Creating a More Humane Society

Animal-welfare leader implements a holistic approach

Angela Prodrick is all about keeping pets and their human parents together.
Portrait by Rachel Pressley

Angela Prodrick, who moved to WNC five years ago, is the executive director of Blue Ridge Humane Society in Hendersonville. There, she has implemented innovative approaches to local animal welfare, many of them born out of the exigencies of the past year.

What unique changes did the pandemic precipitate?

We shut our doors and adoption center. But we had animals in our care, so we created a whole new model for ourselves called “foster centric.” We put out a call to “fosters,” people to provide a home and care for the animals, and we provide everything — food, supplies, vet visits. With this foster-centric approach, the animals are a lot less stressed, and a lot happier and healthier. They are their natural selves in their foster homes.

How is this helpful in the long run?

We can better understand their behavior and personality. We can tell adopters everything they can expect, so there are a lot more successful adoptions. 

What a great idea.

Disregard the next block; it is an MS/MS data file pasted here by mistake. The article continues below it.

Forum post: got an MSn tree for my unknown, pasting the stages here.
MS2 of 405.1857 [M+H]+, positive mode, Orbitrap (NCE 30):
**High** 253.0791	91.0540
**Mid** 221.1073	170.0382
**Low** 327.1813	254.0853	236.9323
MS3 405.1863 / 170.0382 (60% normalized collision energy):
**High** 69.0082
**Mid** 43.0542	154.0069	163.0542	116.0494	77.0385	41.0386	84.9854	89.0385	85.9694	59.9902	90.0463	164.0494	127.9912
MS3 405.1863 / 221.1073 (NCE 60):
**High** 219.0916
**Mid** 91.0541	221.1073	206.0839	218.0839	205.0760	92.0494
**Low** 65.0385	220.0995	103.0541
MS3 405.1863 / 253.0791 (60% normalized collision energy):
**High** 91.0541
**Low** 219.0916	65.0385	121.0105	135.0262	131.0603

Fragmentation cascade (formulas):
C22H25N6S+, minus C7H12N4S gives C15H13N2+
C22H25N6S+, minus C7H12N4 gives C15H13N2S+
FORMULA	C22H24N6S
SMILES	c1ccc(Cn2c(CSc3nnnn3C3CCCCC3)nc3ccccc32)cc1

We also want to keep pets and owners together, and not let the cost of having a pet inhibit that. In 2018, I started the Meals on Wheels Pet Pals program to provide pet food to all Meals on Wheels clients. We also grew our pet-assistance food program 31 percent last year by partnering with seven human food banks in the county. 

How did that come about?

Individuals were giving pets their own food and going without. Now they get their food and pet food at the same food bank, and it’s one less thing for them to worry about. Housing assistance is also new; temporary boarding for pets if people have an animal but they have to quickly leave their home due to circumstances like domestic violence or illness. 

Expanding your role beyond animal care?

We’re trying to take a holistic social-work approach to it. When someone decides to give up their animal, it’s usually a time in their life when they’ve hit a crisis and need their pet the most. We want to supply resources for human assistance to help in those situations. And when people talk about their pets, they open up and you learn about the person and can maybe guide them on a beneficial path. Our pet health line has been very active, too. You can call 24/7 with any questions. Maybe the cat won’t use the litter box, or you found an animal and don’t know what to do. We’ll help with answers.

1 Comment

  • Betty Prodrick says:

    Great article and I may be alittle prejudice but Angela is my daughter and I am so very proud of her. We miss her a lot but enjoy Hendersonville when we come to visit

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